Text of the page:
The butterfly valve disc is analogous to the ball for ball valves and the plug for plug valves.


The stem is a shaft that connects the disc to the external operating mechanism. It is sealed by O-rings and bushings to prevent fluid leakage. The stem can be made from a one-piece shaft or two-piece (split-stem) shaft. The placement of the stem axis and its connection to the disc depends on the type of butterfly valve.


The valve seat is a ring that provides sealing between the disc edge and the valve body when it is in a closed position. The sealing action is necessary to avoid leakage of any fluid to the discharge of the butterfly valve. Since the disc slides on the surface of the seat during valve opening, it must be made from a material with a low coefficient of friction.

The butterfly valve seat can be made a soft seat or a metal seat. The material of the seat limits the temperature and pressure rating of the butterfly valve. Soft seats, which are made from plastic and elastomeric materials, are limited to lower temperatures because they deform at elevated temperatures.

Operating Mechanism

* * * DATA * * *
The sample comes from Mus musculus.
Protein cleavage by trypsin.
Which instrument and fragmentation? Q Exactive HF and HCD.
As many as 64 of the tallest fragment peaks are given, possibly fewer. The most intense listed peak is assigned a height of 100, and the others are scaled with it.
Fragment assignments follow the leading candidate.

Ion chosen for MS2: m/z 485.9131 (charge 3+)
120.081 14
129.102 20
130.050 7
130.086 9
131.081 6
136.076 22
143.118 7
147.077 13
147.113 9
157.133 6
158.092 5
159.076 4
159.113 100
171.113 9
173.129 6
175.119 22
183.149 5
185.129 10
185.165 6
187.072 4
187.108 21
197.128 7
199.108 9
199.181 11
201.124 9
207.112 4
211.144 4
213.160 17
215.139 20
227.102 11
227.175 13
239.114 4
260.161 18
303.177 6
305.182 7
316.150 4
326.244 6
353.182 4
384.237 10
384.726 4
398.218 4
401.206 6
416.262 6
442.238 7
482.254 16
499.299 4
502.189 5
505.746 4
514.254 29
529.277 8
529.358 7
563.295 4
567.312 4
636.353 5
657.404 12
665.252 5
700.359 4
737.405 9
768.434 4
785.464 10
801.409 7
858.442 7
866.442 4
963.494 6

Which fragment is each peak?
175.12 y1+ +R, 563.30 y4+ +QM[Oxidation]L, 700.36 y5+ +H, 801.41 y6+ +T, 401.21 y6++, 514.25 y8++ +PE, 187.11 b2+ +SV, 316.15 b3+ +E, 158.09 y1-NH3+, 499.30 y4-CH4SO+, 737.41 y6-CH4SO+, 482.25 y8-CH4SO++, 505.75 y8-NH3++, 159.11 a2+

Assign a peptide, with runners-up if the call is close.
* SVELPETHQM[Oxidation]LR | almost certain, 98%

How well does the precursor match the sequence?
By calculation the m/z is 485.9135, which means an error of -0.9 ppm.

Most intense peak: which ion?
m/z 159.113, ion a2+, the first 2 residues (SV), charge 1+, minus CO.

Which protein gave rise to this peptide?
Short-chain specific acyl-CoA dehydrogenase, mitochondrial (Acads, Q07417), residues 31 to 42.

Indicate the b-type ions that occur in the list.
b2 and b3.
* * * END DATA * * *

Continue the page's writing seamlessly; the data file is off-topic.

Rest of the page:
The external operating mechanism of a butterfly valve controls the fluid flow across the valve. It may be operated by manual rotation of the stem or by automatic actuation.

Manual operation of butterfly valves involves the application of torque to the lever or handwheel attached to the stem. Levers can set the valve into a closed, fully-opened, or partially-opened position. Larger butterfly valves are equipped with handwheels and gearboxes to increase torque and to aid in the opening and closing of the valve.

Automatic actuation may be used to control the butterfly valve situated in harsh environments and remote locations. It makes the opening and closing of butterfly valves faster, especially for larger valves requiring larger amounts of torque. The types of actuations used in butterfly valves to turn the valve stem are electromechanical actuation, (which uses an electric-powered motor), pneumatic actuation (which moves a piston or a diaphragm with compressed air), and hydraulic actuation, (which moves a piston or a diaphragm with hydraulic pressure).

Chapter 3: Types of Butterfly Valves

There are three main types of butterfly valves:

Zero Offset Butterfly Valves (Resilient Seat Butterfly Valves)